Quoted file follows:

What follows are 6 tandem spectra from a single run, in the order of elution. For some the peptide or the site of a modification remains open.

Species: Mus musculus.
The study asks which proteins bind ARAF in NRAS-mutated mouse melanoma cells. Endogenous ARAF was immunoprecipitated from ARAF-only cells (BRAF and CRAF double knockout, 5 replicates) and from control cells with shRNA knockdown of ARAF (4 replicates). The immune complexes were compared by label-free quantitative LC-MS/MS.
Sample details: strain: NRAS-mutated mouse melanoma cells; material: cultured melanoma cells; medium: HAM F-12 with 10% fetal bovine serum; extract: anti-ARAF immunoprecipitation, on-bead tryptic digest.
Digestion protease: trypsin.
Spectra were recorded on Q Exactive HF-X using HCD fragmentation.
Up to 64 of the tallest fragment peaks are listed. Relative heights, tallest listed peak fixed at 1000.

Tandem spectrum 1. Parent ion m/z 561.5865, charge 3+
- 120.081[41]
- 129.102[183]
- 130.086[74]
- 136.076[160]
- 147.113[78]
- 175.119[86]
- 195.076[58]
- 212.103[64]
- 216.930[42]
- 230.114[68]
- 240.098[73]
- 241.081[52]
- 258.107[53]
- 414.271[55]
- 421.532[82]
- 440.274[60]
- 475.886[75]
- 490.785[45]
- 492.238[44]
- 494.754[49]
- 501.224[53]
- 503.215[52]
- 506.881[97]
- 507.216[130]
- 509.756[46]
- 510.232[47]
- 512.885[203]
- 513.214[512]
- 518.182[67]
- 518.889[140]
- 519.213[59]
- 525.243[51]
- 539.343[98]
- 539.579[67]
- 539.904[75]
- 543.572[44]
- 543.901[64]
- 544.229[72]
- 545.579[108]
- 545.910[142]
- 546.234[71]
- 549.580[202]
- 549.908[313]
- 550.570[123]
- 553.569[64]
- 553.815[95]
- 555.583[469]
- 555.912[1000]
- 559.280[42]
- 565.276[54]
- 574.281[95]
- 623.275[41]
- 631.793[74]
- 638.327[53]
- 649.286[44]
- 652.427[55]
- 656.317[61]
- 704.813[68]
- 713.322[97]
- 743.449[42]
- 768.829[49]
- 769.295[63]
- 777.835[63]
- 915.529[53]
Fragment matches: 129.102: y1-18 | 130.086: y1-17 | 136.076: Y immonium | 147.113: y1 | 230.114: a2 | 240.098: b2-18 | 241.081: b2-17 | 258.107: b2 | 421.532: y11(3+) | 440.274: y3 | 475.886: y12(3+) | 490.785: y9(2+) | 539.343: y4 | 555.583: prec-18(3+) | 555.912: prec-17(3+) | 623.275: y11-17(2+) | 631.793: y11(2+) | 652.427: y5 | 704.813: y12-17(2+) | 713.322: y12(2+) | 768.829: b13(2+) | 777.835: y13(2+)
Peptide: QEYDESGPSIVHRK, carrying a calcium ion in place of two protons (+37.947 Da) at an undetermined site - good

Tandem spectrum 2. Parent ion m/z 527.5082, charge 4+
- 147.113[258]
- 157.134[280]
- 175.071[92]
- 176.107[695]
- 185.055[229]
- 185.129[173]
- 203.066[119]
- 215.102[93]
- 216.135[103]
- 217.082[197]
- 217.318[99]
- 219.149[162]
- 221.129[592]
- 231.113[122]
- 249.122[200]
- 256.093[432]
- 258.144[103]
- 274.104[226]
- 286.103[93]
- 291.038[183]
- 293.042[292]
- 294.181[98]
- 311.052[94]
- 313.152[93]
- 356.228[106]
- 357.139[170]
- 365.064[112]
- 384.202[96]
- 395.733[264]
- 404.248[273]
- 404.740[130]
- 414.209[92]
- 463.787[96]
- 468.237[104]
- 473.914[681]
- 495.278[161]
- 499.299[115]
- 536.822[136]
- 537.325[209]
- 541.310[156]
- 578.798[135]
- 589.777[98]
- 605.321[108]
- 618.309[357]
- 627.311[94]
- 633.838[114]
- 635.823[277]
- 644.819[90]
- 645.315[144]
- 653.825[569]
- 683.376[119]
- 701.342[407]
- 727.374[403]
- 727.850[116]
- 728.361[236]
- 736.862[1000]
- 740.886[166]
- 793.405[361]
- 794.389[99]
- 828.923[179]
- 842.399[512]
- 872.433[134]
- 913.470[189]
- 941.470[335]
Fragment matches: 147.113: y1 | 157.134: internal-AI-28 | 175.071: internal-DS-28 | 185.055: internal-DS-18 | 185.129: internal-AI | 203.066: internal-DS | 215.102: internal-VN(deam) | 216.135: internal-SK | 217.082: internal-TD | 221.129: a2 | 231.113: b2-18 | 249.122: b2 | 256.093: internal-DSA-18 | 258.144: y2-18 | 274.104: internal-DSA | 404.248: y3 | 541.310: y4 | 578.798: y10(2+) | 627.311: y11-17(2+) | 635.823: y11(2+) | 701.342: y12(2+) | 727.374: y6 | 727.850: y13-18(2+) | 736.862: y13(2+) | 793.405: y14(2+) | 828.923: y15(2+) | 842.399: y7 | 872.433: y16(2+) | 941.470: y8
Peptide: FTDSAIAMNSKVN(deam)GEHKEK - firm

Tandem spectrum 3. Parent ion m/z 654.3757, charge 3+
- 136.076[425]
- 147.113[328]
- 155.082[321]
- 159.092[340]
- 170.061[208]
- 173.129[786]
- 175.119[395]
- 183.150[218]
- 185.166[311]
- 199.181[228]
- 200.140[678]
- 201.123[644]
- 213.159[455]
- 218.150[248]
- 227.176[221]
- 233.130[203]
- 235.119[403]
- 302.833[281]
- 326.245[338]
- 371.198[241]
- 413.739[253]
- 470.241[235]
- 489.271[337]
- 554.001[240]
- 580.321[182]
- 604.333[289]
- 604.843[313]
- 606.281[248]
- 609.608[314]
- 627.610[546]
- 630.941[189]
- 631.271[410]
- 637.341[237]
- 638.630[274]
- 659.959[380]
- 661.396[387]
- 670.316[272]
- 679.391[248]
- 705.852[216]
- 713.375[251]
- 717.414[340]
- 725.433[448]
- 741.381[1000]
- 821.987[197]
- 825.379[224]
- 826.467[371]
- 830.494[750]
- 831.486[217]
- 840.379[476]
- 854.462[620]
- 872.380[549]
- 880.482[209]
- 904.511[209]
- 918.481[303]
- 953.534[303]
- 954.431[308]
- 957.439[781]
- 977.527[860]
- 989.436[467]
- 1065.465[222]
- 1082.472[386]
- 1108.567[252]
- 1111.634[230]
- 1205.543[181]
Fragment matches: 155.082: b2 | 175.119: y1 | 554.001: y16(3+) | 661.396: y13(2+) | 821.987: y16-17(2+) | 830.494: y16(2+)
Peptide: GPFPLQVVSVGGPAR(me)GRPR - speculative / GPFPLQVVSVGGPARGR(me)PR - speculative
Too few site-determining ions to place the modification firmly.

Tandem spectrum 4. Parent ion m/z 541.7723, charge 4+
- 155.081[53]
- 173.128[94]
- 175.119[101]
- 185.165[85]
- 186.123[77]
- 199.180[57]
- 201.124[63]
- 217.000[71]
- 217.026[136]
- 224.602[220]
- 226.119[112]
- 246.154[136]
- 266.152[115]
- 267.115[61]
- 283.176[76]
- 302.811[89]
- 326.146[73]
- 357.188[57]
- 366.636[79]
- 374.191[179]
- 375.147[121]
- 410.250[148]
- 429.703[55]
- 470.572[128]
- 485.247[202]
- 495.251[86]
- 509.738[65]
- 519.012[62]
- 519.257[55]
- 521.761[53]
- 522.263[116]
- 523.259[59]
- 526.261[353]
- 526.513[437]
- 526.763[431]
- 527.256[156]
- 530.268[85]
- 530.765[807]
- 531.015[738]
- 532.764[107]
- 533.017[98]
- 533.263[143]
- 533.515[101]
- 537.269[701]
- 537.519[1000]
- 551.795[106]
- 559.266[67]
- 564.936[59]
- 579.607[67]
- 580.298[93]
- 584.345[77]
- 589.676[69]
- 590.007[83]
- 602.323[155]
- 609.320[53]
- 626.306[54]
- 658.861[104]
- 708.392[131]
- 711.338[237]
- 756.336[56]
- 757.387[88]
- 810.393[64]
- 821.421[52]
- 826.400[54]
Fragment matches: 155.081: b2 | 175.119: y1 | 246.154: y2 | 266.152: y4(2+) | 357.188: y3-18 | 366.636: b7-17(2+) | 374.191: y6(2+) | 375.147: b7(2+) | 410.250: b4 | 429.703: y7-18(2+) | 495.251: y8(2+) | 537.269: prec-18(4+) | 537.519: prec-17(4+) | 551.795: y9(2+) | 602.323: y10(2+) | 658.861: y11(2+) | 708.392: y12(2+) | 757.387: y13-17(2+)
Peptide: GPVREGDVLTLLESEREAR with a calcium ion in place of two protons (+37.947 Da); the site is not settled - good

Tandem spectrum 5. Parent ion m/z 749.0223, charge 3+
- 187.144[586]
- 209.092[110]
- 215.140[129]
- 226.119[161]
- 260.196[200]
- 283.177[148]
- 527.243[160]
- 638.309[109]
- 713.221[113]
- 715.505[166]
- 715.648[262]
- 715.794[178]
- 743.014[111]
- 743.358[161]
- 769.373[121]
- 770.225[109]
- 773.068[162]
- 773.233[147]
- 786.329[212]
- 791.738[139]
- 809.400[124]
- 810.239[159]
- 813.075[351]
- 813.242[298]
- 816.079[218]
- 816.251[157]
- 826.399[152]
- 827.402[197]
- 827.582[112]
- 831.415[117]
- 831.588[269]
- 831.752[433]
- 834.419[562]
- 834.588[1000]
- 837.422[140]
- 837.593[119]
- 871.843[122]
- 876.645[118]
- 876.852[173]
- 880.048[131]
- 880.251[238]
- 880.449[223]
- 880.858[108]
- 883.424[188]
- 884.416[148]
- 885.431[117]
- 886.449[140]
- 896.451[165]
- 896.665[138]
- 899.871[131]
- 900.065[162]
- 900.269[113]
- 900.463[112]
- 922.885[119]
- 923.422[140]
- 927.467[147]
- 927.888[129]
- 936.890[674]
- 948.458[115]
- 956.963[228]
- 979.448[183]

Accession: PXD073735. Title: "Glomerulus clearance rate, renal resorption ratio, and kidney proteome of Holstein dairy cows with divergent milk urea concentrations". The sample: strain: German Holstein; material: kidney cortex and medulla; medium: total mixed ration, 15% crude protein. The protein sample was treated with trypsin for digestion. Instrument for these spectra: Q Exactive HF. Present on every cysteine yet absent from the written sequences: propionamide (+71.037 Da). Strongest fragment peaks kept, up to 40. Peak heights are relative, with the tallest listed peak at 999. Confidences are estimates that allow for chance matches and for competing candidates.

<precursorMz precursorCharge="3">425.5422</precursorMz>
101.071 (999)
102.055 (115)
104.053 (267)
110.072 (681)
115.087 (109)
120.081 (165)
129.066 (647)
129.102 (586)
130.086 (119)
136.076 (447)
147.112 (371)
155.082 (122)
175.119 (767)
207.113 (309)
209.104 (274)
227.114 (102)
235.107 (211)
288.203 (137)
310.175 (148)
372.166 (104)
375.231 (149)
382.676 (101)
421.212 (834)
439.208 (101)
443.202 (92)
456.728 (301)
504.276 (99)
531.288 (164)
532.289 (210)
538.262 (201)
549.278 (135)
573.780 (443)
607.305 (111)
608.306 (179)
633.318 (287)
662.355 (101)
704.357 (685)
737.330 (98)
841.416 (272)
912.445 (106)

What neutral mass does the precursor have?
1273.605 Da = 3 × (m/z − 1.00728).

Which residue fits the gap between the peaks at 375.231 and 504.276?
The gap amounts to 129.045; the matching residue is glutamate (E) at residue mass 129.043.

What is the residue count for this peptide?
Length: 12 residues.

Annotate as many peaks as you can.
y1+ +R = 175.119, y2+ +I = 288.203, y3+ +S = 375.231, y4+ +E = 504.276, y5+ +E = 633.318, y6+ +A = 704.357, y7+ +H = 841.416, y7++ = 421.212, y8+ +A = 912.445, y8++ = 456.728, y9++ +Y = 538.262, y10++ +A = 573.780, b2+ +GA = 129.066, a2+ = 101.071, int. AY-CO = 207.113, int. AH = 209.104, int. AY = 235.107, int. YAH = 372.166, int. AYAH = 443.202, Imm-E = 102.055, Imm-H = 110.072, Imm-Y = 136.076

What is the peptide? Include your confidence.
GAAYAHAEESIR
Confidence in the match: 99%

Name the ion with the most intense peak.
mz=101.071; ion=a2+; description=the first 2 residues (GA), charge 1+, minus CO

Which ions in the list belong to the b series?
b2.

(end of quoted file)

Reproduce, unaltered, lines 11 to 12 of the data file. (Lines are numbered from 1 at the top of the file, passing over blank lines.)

- 130.086[74]
- 136.076[160]